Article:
Summary

Highly Recommended awardThe Olympus 8mm f1.8 Fisheye Pro is the first fisheye lens to sport an f1.8 focal ratio, allowing you to shoot in dimmer conditions without having to increase the sensitivity. Even wide-open at f1.8, the lens delivers very sharp details right into the corners, making it a great choice for interiors. It's also great for action and extreme sports, whether shooting stills or movies, especially with the dust and splash-proof construction. I'm often sceptical over the usefulness of fisheye lenses, but I find myself shooting with the 8mm f1.8 Fisheye much more than I expected thanks to its speed, quality and build - they make it much more flexible than the slower options. If you fancy a fisheye but have a tighter budget, consider the Samyang 8mm f3.5.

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Olympus 8mm f1.8 Fisheye review

Verdict

The Olympus 8mm f1.8 Fisheye is another great quality lens for the Micro Four Thirds format. Like other members of the Olympus Pro series, the 8mm Fisheye delivers superb results across the frame even when operating at its maximum aperture, and enjoys excellent build quality with the added confidence of weather-sealing.

What makes it really special, not just within the Micro Four Third catalogue, but in any system, is the f1.8 focal ratio, the World’s brightest for a Fisheye. This lets you keep shutter speeds higher or sensitivities lower than other Fisheyes under the same lighting conditions, which is a boon whether you’re shooting stills or video. Couple it with the fantastic stabilization built-into Olympus bodies, particularly the OMD EM5 Mark II, and you’ll rarely find the need to shoot above the lowest sensitivities, ensuring great quality results.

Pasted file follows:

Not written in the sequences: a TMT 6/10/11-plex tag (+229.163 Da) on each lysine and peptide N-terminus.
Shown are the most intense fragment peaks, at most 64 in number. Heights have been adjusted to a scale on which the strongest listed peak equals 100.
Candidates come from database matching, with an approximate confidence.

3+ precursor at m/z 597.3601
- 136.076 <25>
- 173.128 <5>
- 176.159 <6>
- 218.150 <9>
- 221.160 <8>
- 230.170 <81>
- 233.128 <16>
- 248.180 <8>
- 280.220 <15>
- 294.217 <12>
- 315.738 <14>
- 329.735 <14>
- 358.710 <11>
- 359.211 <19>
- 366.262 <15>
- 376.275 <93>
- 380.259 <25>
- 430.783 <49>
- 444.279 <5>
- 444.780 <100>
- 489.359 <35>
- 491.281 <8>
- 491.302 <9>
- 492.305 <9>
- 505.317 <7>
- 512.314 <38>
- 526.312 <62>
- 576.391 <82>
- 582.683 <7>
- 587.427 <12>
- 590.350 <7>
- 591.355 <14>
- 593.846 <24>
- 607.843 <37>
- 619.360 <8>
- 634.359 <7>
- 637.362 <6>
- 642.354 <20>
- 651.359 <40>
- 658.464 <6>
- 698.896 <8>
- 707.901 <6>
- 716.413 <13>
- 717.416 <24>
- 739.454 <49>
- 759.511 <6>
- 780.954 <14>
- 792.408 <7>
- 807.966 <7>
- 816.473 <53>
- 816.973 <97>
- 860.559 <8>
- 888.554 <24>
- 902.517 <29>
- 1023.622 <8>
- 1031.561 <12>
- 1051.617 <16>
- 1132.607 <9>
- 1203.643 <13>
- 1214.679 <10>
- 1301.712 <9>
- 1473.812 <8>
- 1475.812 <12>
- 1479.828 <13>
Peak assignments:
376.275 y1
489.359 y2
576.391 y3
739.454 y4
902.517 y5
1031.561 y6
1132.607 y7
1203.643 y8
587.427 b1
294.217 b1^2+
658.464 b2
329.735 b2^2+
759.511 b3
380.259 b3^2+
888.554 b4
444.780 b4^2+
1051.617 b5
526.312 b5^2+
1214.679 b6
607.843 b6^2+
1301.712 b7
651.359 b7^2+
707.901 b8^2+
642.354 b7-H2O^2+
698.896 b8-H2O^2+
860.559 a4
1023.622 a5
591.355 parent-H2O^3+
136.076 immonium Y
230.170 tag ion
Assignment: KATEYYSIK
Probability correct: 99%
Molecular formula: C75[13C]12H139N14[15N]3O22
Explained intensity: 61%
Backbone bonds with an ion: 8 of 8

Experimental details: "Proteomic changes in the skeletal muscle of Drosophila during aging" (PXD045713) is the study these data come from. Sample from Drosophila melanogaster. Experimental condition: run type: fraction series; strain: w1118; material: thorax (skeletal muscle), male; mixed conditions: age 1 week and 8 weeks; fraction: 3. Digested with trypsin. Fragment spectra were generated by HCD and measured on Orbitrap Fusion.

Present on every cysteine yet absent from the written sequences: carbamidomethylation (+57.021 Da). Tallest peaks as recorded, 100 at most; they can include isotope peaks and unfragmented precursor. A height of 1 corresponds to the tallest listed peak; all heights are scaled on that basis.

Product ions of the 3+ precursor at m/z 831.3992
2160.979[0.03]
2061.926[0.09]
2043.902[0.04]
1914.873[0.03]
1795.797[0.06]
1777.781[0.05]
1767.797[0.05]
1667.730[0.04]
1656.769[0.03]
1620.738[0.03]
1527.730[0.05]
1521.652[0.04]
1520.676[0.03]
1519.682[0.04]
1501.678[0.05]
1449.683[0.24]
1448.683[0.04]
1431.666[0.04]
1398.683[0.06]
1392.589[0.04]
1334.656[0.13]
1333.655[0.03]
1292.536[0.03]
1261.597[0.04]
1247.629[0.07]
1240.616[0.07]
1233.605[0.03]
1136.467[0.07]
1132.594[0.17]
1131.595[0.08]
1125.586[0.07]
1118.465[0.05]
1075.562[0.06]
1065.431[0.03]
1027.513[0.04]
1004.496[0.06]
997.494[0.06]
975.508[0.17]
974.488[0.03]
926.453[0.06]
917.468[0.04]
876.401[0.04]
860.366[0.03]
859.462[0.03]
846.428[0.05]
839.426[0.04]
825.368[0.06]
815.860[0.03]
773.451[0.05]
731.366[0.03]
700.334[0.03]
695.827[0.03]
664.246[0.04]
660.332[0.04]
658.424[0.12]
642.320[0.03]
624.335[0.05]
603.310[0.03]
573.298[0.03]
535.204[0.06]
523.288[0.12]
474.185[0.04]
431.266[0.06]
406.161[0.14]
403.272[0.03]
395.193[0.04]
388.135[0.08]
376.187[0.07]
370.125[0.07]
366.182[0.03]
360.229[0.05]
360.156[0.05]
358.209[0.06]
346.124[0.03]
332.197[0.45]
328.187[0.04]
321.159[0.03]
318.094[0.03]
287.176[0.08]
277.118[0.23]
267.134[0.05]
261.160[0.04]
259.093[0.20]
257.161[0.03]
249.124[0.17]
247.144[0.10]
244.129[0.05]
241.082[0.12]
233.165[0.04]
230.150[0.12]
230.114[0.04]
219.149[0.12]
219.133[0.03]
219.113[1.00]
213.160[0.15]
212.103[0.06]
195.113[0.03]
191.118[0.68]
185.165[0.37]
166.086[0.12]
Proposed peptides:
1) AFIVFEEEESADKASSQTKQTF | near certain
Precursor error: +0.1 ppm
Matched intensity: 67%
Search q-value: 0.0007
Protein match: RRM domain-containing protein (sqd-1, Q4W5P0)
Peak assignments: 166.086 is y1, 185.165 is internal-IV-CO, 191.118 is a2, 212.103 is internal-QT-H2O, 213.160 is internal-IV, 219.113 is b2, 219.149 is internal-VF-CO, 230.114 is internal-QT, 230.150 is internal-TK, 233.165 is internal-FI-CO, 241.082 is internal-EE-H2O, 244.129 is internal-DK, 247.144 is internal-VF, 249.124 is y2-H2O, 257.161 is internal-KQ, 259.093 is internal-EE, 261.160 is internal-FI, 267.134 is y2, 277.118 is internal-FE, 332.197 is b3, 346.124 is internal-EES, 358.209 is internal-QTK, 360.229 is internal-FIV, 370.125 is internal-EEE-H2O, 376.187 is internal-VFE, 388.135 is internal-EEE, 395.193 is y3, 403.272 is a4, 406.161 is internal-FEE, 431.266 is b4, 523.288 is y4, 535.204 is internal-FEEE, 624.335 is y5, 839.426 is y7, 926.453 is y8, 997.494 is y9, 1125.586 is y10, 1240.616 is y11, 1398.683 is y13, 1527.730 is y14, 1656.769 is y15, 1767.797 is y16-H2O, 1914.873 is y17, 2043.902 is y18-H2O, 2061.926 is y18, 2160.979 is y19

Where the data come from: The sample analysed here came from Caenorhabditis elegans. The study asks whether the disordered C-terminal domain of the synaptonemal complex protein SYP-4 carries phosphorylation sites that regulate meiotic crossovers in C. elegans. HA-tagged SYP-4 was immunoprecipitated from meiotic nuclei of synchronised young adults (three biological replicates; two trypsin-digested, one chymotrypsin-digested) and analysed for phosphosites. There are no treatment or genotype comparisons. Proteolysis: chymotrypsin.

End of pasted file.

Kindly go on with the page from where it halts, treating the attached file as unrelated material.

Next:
The bright focal ratio is a boon when shooting street, bike, snow and skate sports which often take place in low light but require fast shutter speeds. Mount it on an EM5 II and you’ll have a very compact system that’s weatherproofed and able to deliver clean, stabilized results in dim conditions. I can see a lot of action photographers and videographers eyeing this combination in preference to, say, a full-frame Canon.

 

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It’s not just for specialist photographers though. I really enjoyed using it for interiors, where again the bright focal ratio and built-in stabilization of the Olympus bodies allowed me to capture handheld shots of halls, shops and cathedrals at low sensitivities. The distortion means a traditional ultra-wide is better-suited for commercial real-estate work (unless you’re feeding Fisheye images into VR software), but I still very much enjoyed using it for architecture.

 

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Above: 1/8, f1.8, 200 ISO, 8mm (180 degree diagonal)

 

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Above: 1/30, f1.8, 200 ISO, 8mm (180 degree diagonal)